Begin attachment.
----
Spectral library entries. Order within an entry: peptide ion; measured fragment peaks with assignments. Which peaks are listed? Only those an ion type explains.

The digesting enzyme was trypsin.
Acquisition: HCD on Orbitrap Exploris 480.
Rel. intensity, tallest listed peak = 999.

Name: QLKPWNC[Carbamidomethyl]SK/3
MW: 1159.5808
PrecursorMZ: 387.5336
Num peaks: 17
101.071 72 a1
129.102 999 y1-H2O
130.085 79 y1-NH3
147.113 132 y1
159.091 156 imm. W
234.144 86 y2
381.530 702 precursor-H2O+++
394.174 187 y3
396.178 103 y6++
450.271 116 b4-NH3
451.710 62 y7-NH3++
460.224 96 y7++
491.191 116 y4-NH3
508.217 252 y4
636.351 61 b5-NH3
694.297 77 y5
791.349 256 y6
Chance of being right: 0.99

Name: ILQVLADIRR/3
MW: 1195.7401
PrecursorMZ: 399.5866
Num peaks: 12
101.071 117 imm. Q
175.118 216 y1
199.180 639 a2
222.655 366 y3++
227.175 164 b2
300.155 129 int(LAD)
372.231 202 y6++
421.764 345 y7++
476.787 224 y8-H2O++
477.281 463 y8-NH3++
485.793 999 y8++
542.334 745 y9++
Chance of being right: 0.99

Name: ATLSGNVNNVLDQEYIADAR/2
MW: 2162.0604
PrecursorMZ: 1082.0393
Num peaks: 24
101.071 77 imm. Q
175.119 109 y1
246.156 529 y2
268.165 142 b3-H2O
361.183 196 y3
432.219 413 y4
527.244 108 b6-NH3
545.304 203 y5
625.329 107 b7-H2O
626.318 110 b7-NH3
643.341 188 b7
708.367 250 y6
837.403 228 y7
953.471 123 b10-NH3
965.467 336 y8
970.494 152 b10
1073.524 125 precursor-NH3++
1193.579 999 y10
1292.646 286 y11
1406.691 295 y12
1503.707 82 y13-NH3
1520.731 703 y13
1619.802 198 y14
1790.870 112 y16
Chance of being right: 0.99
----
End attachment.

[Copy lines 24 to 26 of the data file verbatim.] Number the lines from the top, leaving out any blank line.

694.297 77 y5
791.349 256 y6
Chance of being right: 0.99